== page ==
alone who started World War I. In his great novel, ''The
Man Without Qualities,'' Robert Musil dismissed the idea
that history moves in a straight line like a billiard ball,
changing direction only when struck. For Musil, history was
more like ''the passage of clouds,'' constantly in flux,
never predictable. That quality is what makes it impossible
to predict where exactly we will be 10 years from now.

Yet Musil's analogy of history and clouds illuminates
something else. Though the weather is hard to forecast, the
range of possible weathers is not infinitely large. It may
not rain tomorrow, but we know that if it does, it will
rain water, not boiling oil. It may not be quite as warm as
yesterday, but we know that it will not be minus 50

In other words, Sept. 11 was the historical equivalent of a
violent and unpredictable storm. But the storm did not
alter the fact that summer was slowly shading into fall. In
just the same way, the attacks on New York and Washington,
however shocking, did not alter the direction of several
underlying historical trends. In many respects the world
will not be so very different in 2011 from the world as it
would have evolved under the influence of those trends,
even had the attacks not happened.

The first deep trend is obvious enough: the spread of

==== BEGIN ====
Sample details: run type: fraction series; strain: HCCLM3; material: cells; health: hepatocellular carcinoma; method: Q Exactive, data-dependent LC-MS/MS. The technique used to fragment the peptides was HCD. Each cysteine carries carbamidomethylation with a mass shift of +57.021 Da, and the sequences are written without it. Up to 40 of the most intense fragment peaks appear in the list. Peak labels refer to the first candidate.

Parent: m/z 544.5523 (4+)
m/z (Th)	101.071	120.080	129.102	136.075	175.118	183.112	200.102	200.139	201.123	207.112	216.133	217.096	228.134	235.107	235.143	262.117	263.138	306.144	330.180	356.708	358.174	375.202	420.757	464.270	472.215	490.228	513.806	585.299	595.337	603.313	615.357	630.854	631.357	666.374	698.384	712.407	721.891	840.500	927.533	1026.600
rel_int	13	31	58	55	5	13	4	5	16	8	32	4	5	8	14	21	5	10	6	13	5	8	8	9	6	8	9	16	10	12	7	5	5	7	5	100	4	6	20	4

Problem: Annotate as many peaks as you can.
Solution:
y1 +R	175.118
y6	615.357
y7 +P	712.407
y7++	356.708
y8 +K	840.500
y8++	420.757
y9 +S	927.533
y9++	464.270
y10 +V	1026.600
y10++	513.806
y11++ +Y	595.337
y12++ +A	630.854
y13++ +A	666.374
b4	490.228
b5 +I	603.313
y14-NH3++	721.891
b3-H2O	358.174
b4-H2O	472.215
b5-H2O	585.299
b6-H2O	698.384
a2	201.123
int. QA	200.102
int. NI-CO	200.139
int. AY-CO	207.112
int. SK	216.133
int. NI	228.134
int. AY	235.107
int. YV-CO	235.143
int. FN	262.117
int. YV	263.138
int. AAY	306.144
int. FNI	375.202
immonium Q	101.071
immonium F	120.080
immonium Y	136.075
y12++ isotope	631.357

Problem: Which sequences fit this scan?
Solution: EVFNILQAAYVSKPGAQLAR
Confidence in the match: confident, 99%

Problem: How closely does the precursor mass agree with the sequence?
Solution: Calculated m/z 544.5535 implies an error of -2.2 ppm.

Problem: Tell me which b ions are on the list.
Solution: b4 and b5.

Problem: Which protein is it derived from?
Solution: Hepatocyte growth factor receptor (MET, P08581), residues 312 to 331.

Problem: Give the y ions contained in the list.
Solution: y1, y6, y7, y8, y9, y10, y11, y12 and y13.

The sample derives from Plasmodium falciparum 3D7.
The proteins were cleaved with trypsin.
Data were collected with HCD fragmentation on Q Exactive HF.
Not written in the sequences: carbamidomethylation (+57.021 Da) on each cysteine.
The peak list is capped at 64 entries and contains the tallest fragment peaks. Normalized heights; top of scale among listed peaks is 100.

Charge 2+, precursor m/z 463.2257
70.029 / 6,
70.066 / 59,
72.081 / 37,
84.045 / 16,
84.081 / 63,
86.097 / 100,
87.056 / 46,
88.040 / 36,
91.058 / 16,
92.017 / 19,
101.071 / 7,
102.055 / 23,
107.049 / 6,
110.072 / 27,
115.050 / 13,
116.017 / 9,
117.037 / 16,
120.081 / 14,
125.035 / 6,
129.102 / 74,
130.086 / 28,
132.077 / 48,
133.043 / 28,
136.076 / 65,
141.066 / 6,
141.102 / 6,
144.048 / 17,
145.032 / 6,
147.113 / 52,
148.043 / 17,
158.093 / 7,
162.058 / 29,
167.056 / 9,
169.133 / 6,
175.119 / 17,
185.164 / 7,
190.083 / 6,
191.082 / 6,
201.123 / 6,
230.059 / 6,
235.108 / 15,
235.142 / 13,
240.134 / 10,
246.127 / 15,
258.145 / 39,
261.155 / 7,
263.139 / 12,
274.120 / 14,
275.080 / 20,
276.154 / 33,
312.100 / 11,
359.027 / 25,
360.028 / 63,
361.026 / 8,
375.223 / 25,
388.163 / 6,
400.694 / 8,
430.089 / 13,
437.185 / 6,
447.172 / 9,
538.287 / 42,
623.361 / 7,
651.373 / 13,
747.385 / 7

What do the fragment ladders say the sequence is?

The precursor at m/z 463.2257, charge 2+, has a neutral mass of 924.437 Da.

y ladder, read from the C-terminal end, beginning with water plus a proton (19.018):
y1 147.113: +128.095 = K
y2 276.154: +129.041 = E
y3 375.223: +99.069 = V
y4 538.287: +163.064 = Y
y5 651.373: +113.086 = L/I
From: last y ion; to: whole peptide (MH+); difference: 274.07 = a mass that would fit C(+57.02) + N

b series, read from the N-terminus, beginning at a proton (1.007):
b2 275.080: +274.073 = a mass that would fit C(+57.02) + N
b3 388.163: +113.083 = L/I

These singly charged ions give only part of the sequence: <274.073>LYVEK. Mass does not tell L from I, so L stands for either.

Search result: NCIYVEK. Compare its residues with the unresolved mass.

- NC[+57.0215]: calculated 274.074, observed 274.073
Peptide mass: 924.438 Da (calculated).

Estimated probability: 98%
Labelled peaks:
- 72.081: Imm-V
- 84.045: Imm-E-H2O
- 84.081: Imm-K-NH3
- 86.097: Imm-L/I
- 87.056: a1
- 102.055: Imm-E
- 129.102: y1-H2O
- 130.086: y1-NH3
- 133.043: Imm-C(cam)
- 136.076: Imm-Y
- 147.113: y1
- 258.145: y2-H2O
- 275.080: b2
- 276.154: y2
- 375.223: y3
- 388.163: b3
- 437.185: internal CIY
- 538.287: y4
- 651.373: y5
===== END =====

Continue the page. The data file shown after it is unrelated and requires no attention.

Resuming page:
terrorism -- that is to say the use of violence by nonstate
organizations in the pursuit of extreme political goals --
to the United States. This kind of terrorism has been
around for quite a while. Hijacking planes is certainly not
new: since the late 1960's, when the tactic first began to
be used systematically by the Palestine Liberation
Organization and its sympathizers, there have been some 500
hijackings. As for the tactic of flying planes directly at
populous targets, what else were the 3,913 Japanese pilots
doing who killed themselves and many more American
servicemen flying kamikaze missions in 1944 and 1945?

All that was really new on Sept. 11 was that these
tried-and-tested tactics were applied in combination and in
the United States. Between 1995 and 2000, according to
State Department figures, there were more than 2,100
international terrorist attacks. But just 15 of them